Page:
Ghazal 101, Verse 3

{101,3}*

kam nahii;N vuh bhii ;xaraabii me;N pah vus((at ma((luum
dasht me;N hai mujhe vuh ((aish kih ghar yaad nahii;N

1) even/also that one is not less in desolation/misery; but scope/extensiveness? --'known' [to be none at all]!
2) in the desert I have such luxury/enjoyment that the house is not remembered

Notes:

;xaraabii : 'Ruin, destruction, desolation; badness, corruption, depravity; noxiousness, ill, evil, mischief, perdition; misery, trouble, affliction; difficulty, perplexity'. (Platts p.488)

 

vus((at : 'Latitude; amplitude; spaciousness; capacity; space, extent; space covered, area; dimensions; bulk; —convenience, ease; opportunity, leisure'. (Platts p.1192)

 

((aish : 'Life; animal life'; a life of pleasure and enjoyment, pleasure, delight, luxury; gratification of the appetites, sensuality'. (Platts p.767)

Nazm:

That is, the house itself is desolate like the desert, but how can it have as much scope? (107)

== Nazm page 107

Bekhud Dihlavi:

In desolation, my house too was not less than the desert, but how could it have the scope that would be available in the wilderness? (158)

Bekhud Mohani:

Often poets who want to say something new, when they find some theme, they adorn it in various ways and present it. This theme Mirza has everywhere said in a new manner.... [Compare] {91,9}. (208)

FWP:

SETS == HUMOR
DESERT: {3,1}
HOME: {14,9}

The colloquial use of ma((luum as a vigorous negative exclamatory marker is very common; for more on this see {4,3}.

In classical mushairah oral-performance style, this verse presents a first line that is like a riddle. It can't be reliably interpreted without more information-- but we're enticed to guess at it. When after a suitable interval of suspense, we get to hear the second line, what a delightful, witty punch it carries!

Just consider the levels of implication. The first line is a parody of the kind of thing people say when they are house-hunting. (For a verse with a similar thoughtfully comparative tone, see {101,9}.) 'Well, that one was just as nice as this one, but it had no closet space at all!' In proper comparative mode, the line mentions first a virtue, then a defect. But what is the virtue? Amusingly, as the lover is critically comparing possible dwelling places, he's analyzing their relative degrees of ruinedness, desolation, and general misery. Yes, he says approvingly, the former one was just as ruined as my present one, there's nothing to choose between them in that regard. But when it comes to space, to scope, to spread-out-ness! My old house was terribly cramped, and this present one gives me all the amplitude that even I could desire.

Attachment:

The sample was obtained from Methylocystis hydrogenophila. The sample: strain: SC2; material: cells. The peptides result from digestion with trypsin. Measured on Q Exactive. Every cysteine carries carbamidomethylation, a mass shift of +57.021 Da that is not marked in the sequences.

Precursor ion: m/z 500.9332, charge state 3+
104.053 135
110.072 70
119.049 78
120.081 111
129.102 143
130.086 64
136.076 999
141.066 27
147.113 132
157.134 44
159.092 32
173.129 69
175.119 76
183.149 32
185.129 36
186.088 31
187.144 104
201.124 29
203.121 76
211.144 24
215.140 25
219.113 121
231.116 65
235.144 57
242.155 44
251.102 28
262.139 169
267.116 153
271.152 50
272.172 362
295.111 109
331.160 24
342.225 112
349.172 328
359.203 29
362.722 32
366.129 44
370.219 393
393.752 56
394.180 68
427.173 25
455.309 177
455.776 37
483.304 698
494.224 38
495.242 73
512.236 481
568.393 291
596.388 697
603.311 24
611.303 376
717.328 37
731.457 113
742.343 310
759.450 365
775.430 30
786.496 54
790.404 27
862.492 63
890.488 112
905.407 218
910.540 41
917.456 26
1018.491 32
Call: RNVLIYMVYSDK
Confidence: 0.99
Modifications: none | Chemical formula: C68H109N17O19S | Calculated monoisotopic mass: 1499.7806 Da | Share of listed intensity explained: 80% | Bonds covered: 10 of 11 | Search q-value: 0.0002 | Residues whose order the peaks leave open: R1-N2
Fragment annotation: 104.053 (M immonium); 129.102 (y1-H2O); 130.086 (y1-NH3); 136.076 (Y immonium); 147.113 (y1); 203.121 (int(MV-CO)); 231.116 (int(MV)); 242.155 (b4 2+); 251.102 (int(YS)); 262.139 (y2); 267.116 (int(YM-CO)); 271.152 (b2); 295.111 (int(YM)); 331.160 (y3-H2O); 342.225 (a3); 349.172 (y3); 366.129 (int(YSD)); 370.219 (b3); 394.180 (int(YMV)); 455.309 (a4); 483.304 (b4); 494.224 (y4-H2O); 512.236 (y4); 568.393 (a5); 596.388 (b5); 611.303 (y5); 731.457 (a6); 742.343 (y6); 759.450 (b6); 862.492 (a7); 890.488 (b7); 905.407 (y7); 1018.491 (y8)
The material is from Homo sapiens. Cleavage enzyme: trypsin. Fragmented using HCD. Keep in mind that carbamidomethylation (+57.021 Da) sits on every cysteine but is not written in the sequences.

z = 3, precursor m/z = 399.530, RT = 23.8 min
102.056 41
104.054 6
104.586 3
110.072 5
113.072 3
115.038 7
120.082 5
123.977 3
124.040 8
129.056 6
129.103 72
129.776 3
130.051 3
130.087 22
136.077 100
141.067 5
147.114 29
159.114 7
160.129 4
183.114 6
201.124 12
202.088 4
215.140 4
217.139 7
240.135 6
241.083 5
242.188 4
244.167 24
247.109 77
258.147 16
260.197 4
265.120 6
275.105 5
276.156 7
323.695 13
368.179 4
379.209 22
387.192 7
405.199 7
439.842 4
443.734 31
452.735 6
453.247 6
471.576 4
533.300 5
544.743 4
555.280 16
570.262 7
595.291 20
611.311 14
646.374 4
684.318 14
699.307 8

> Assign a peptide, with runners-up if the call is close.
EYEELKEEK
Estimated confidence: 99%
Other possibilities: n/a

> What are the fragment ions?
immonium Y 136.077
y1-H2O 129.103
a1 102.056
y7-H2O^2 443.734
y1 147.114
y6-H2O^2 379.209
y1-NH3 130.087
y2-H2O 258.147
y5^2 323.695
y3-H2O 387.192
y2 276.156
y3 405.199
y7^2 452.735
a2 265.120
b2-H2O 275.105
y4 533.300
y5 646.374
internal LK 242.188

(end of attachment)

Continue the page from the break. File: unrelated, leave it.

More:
By implication, we see the lover's values: he prefers a dwelling as ruined and wretched as possible, and as spacious as possible-- no doubt so that he can roam freely in his restlessness, and behave oddly in solitude without being bothered by neighbors. The final touch of wit is his praising the 'luxury, enjoyment' [((aish] that he has in the desert. So far from finding the desert inconvenient in any way, he thinks it a five-star hotel. Which of course reminds us of his desperation and his mad passion; ultimately, he wants nothing at all from the world except to be out of it. He has so little regard for worldly comforts or luxuries (or even perhaps so little knowledge of what they're like) that he declares the desert to embody them.

But of course, what kind of vuh ((aish does he really have in the desert? A kind that causes him to forget his home entirely! We at first think of that as high praise, but then we think again. Is the desert perhaps not a paradise, but merely a place for amnesia and loss of self? Does he even remember what a home is? Could loss of memory be the reason he considers the desert life luxurious? The layers of implication and ambiguity are rich, but the idiomatic, colloquial punch of the verse keeps it lively and amusing.

This verse has a beautiful, perfect, irresistible companion verse in {35,8}. They orbit each other like spectacular twin stars.